Experts predict a similar percentage of going-concern opinions will be filed for 2009 10-Ks. "Companies that got a going-concern opinion last year — if they're still around — probably have not worked their way out [of their current condition]," says Rick Ueltschy, managing executive of accounting firm Crowe Horwath's audit and financial advisory group. "And we'll see more companies that have continued to have financial conditions deteriorate over the year added to the list," he says
Indeed, the prospect has finance executives biting their nails. Nearly one quarter of 846 CFOs and controllers surveyed by Grant Thornton said they were more worried about the ability of their companies to continue as a going concern than they were a year ago.
To be sure, a going-concern qualification doesn't always mean the end — through bankruptcy court or liquidation — is imminent. But it does portend a yearlong battle for the CFOs at the finance helm of these companies. They are tasked with reassuring creditors and business partners that, with the forebearance of their counterparties, they will survive and eventually prosper.
"Depending on the nature of the relationships with counterparties, frequent, early, and frank communication of issues and the way forward can often be an approach that can be successful," advises Chris Wright, managing director at consultancy Protiviti.
Rod Sherwood, CFO of radio network Westwood One, has had to stay in frequent contact with creditors and business partners since his company received a going-concern qualification earlier this year. "It's key to anticipate where the company is headed and the impact of an uncertain economy well ahead of time, so that you can take action and proactively renegotiate any agreements so you're ahead of any events that would occur," says Sherwood.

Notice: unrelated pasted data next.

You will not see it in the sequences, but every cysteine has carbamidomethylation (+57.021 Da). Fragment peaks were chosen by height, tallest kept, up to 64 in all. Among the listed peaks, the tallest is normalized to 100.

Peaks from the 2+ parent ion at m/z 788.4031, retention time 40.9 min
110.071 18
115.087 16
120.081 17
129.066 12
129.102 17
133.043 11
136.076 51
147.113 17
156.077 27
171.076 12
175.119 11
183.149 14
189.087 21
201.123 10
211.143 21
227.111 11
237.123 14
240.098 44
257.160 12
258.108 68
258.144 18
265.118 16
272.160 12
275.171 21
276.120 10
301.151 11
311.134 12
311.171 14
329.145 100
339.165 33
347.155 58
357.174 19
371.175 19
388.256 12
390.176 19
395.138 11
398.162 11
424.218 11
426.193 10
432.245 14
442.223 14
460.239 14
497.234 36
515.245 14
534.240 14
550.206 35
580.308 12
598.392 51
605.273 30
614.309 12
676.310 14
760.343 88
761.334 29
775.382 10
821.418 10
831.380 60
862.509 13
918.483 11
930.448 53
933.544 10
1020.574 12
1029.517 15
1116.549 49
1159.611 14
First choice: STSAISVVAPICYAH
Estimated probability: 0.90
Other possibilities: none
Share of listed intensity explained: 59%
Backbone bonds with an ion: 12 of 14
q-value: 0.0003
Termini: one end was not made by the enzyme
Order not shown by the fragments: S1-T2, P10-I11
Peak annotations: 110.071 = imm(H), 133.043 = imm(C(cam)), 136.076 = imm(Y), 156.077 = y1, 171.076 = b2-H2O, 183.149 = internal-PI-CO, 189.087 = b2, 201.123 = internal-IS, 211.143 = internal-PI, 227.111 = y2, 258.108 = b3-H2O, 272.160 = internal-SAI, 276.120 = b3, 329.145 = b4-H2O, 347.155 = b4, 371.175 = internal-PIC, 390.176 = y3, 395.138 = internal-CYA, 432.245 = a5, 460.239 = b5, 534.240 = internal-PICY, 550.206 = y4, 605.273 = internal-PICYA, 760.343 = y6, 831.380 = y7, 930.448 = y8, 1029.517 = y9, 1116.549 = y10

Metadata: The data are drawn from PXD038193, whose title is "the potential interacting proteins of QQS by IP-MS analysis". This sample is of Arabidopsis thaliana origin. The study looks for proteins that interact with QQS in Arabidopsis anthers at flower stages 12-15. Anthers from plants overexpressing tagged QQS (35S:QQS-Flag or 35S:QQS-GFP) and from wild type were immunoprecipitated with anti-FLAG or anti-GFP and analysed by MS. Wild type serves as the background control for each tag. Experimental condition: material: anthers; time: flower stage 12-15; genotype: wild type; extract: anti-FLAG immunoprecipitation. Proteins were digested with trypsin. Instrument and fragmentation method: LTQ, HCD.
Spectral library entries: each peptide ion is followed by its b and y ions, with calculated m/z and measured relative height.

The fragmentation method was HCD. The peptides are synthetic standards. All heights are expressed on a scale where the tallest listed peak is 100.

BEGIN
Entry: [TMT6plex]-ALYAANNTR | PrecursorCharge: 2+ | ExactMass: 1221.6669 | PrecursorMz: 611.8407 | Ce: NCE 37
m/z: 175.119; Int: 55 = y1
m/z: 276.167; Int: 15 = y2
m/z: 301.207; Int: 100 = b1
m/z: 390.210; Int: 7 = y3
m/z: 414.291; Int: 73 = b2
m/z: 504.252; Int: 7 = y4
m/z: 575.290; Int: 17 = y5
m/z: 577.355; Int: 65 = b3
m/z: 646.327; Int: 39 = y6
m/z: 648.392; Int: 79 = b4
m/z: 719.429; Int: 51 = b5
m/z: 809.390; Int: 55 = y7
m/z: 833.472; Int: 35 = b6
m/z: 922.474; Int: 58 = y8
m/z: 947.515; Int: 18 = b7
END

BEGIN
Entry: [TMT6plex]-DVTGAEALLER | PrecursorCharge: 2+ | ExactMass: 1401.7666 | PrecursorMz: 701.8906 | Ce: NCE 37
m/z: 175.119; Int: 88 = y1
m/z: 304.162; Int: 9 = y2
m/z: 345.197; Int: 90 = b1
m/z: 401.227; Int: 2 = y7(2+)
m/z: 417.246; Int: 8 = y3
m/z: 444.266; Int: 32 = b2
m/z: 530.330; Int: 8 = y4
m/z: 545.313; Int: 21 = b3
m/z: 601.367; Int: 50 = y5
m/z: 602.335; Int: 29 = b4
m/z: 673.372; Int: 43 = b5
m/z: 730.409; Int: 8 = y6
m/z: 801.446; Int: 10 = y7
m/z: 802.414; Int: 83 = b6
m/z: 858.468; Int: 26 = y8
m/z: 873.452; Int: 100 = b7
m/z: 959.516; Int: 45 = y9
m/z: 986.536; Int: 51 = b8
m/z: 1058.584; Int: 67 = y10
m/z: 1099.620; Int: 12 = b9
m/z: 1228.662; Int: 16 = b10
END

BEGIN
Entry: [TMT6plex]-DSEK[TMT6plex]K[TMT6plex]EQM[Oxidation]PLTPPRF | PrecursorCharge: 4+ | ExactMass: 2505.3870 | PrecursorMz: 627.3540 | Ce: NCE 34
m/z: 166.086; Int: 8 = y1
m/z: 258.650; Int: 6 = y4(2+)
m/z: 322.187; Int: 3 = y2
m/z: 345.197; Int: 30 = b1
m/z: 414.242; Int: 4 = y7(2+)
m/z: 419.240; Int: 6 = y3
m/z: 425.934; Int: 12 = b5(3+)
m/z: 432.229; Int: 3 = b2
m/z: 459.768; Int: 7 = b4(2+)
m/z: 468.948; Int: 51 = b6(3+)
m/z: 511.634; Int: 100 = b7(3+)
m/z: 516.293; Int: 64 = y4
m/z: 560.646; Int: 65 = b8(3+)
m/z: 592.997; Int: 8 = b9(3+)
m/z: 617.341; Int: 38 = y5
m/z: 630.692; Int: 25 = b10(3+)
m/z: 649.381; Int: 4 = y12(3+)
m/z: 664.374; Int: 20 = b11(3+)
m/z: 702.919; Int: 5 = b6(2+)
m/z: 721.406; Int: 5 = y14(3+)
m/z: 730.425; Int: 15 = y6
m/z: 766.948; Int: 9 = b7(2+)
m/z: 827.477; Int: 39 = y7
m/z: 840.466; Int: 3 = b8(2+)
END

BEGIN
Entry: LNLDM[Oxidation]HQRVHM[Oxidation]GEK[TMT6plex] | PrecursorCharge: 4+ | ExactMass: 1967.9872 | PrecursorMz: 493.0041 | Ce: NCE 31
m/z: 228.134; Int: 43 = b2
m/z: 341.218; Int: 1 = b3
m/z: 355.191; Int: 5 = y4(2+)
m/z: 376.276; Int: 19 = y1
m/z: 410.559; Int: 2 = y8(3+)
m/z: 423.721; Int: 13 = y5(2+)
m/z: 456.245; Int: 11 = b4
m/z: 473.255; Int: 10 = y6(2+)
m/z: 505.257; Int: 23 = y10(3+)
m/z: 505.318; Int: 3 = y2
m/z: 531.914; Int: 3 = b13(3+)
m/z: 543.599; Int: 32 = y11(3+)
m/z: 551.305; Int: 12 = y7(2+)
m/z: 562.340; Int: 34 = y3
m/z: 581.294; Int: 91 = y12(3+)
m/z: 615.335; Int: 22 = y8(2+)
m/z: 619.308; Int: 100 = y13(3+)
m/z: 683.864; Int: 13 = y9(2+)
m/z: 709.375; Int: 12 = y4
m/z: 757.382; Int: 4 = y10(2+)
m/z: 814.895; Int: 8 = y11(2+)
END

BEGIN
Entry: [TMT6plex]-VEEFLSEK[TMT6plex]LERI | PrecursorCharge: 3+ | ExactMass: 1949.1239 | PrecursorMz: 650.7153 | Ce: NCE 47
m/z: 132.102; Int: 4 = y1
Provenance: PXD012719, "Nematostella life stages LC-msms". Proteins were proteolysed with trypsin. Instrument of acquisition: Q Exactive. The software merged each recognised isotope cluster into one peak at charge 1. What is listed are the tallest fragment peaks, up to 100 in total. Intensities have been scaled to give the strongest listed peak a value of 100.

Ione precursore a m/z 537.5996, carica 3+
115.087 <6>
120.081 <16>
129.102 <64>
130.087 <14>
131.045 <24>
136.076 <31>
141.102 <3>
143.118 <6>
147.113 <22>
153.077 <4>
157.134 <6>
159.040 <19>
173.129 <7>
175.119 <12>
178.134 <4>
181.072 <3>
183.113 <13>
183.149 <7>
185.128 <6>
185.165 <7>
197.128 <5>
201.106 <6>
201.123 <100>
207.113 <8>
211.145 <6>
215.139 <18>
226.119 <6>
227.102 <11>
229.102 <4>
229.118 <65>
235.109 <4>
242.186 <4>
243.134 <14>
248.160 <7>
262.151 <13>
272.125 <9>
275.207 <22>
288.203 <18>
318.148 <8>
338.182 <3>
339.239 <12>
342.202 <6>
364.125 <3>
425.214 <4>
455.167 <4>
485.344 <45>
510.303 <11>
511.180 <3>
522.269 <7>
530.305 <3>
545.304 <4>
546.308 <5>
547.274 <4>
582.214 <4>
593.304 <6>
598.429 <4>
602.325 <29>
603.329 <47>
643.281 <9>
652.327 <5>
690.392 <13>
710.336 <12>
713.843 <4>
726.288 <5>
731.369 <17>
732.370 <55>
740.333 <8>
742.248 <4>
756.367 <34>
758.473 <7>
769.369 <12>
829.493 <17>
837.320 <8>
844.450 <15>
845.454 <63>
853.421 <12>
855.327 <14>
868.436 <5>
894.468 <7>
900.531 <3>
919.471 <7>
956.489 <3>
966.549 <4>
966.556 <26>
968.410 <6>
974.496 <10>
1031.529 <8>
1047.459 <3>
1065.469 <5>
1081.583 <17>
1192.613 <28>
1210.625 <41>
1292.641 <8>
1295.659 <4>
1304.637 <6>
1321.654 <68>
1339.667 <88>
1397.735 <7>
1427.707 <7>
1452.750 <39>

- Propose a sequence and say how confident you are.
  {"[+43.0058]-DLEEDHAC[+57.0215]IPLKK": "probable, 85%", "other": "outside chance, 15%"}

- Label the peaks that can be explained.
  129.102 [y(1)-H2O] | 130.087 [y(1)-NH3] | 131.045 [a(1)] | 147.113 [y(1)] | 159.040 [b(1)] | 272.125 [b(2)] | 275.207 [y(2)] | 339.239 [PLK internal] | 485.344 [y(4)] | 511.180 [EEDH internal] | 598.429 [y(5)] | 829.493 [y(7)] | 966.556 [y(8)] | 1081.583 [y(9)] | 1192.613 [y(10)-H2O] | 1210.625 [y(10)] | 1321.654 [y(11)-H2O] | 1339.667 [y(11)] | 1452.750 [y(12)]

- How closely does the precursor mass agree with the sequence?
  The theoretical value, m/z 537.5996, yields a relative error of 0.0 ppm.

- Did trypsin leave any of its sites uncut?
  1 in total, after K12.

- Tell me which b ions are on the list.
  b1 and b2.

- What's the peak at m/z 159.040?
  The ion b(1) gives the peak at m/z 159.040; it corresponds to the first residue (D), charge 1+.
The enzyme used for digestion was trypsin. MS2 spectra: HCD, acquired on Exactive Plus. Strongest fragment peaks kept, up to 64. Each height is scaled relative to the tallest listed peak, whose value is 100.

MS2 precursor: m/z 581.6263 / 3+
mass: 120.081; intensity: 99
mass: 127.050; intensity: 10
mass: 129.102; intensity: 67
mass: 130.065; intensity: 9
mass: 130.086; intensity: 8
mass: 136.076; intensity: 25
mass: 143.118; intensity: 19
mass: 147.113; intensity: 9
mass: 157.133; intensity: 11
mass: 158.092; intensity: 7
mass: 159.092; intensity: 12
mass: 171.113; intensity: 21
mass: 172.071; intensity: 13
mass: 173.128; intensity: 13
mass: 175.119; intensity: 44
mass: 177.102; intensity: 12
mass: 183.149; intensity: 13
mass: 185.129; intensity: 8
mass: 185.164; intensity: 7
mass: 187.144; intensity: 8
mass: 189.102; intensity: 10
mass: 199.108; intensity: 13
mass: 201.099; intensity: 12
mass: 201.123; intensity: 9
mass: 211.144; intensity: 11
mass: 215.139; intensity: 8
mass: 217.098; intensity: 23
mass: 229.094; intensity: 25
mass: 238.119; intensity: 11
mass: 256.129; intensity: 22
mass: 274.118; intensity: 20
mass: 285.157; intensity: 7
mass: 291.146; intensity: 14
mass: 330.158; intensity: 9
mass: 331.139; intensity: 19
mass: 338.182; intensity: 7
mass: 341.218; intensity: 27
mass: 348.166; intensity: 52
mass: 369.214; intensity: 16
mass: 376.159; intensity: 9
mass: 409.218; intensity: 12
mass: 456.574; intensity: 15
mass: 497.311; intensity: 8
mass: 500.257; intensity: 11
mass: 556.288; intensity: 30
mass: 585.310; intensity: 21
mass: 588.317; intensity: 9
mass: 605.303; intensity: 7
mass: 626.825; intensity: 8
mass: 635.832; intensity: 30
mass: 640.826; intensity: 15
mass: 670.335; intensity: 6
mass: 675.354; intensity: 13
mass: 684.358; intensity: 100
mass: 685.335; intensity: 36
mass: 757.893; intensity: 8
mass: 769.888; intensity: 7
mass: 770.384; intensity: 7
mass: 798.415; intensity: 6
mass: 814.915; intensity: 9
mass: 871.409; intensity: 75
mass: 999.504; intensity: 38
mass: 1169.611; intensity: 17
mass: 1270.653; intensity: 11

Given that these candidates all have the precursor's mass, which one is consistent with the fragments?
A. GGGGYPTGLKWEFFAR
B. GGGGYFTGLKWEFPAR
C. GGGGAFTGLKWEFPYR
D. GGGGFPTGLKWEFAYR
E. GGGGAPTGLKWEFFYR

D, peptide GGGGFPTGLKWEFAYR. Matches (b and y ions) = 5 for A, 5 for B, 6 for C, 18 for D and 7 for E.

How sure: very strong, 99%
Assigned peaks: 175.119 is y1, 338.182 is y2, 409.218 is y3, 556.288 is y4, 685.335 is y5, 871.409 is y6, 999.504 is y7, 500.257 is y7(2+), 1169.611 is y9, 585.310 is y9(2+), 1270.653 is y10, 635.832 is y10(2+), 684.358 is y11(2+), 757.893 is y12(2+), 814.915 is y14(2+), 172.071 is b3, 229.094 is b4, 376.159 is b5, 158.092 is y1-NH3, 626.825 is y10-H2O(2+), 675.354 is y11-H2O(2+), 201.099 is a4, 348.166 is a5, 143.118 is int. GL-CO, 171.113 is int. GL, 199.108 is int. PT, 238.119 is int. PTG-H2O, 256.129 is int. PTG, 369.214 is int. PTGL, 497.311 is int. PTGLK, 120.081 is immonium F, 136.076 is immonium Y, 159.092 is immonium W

Sherwood's most recent renegotiation was with debt holders. Last week, the company announced it will avoid default by securing a waiver with senior note holders and a lender on debt covenants that would have been measured December 31. The more lenient terms come with a price tag, of course: the company has promised to put $15 million toward paying down senior notes, assuming an upcoming stock offering is successful and a sale-leaseback of one of its properties occurs by March (if those two sales don't occur under the terms, then the company will have to pay down $3.5 million of its senior notes).